Is your team outfitted with the right computers for how they work?

A common scenario we see looks like this: A company’s hardware hasn’t been updated since they opened their doors umpteen years ago, and their computers are becoming obsolete. Budget is finally allocated to replace the PCs—and a blanket purchase order is created for 15 identical machines and their installation. Done.

(And there are a lot of companies that will gladly fill that order, sell you the hardware and wish you luck on their way out the door.)

The only problem with this model is that not everyone on your team works the same way or has the same tech needs. We’ve found that the most cost-effective approach is to determine your user profiles and invest in the appropriate hardware class for each. Here are common user profiles:

1) The Power User, your team’s tech-savvy multi-taskers. They’re the ones with loaded-up taskbars and a gazillion tabs and windows open at any given moment. This intensive user needs a robust machine that can handle multiple processes simultaneously with ease.

2) The Graphics/CAD User, your team’s designer or engineer. They work with large files that gobble up memory. These users need high processing power, ample and speedy storage and dedicated graphics capabilities—as well as large, bright and high-pixel display(s).

3) The Typical User, your team’s standard user. This is your average Joe, who doesn’t have the super-speed or super-memory needs of the first two profiles.

4) The Occasional User, your team’s data entry person. Often in less-intensive computing areas such as shipping or receiving, they typically have only one or two windows open all day, so don’t need the latest and greatest in computing capabilities.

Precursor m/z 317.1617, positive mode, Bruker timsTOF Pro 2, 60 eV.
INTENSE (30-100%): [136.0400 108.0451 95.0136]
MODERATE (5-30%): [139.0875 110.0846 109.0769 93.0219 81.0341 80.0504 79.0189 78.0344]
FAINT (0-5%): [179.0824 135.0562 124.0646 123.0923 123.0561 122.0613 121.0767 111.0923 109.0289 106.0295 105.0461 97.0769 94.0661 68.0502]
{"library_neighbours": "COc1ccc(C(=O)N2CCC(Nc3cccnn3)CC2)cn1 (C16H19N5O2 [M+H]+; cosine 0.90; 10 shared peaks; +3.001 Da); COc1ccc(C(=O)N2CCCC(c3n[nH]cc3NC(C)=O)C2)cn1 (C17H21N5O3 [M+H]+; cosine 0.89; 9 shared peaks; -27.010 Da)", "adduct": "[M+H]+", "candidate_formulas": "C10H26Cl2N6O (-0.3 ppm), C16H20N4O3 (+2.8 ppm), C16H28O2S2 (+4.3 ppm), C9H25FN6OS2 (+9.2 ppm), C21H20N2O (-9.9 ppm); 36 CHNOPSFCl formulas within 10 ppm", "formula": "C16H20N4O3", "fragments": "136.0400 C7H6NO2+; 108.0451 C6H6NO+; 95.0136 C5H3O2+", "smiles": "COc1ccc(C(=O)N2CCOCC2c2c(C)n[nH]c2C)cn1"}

Our team evaluates which computers truly need to be replaced, which employees need which resources, and how to stretch your budget. We recommend a cost-effective “PC refresh,” replacing a portion of your equipment each year. Typical machines have a 5-year lifespan; by planning a cyclical refresh, you can budget to replace 25% of PCs every year and the server every fifth year. (Our maintenance contracts support this approach by including new PC installations for up to 25% of your computers at no additional labor cost.)

By standardizing user profiles, you have the flexibility to move machines around to the appropriate user. For example, you can start a refresh by upgrading power users to a more recent generation. (Statistics show that if you give power users the newest PCs, they’ll get even more work done). Then, you can repurpose the power user’s computer for a data entry or shipping person, saving the cost of a new computer.

Your hardware should fit the way your team works, rather than the other way around. At Future Link, we don’t want to just sell you hardware—we want to make sure your team works well, with the right-fit technology. Ready for a “computer refresh”? Click here to schedule a call with one of our experts.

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